Studies suggest that a majority of elderly patients would want to undergo cardiopulmonary resuscitation (CPR) if they had a cardiac arrest. Yet few studies have examined their preferences after clinicians have informed them about the outcomes of CPR. To study older patients' preferences regarding CPR, we interviewed as many ambulatory patients as possible in one geriatrics practice in Denver from August 1, 1991, through July 31, 1992. A total of 371 patients at least 60 years of age were eligible; 287 completed the interview (mean age, 77 years; range, 60 to 99). When asked about their wishes if they had cardiac arrest during an acute illness, 41 percent opted for CPR before learning the probability of survival to discharge. After learning the probability of survival (10 to 17 percent), 22 percent opted for CPR. Only 6 percent of patients 86 years of age or older opted for CPR under these conditions. When asked about a chronic illness in which the life expectancy was less than one year, 11 percent of the 287 patients opted for CPR before learning the probability of survival to discharge. After learning the probability of survival (0 to 5 percent), 5 percent said they would want CPR. Older patients readily understand prognostic information, which influences their preferences with respect to CPR. Most do not want to undergo CPR once a clinician explains the probability of survival after the procedure.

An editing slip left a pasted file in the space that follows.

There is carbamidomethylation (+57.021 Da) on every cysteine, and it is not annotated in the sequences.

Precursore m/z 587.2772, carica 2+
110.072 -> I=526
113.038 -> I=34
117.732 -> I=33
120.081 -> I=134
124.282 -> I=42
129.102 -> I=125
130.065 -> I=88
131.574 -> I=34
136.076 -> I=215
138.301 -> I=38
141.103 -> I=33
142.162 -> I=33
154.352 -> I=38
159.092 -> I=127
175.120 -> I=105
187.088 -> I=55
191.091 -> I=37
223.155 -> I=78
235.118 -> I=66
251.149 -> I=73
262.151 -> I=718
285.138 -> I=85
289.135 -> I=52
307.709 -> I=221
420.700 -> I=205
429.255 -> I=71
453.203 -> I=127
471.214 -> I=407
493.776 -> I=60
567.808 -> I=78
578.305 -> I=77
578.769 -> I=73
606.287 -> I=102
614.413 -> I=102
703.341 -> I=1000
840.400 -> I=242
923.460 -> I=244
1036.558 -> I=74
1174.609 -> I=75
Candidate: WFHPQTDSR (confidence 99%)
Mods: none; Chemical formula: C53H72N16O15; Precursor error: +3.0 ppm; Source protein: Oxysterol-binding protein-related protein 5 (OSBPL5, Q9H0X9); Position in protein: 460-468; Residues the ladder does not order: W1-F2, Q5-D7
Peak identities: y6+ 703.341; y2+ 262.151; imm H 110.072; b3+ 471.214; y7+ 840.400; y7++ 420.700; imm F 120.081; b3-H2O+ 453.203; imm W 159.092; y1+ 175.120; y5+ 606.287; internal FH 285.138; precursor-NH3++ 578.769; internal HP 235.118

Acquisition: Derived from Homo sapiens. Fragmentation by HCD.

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              Communication between physicians and family caregivers about care at the end of life: when do discussions occur and what is said?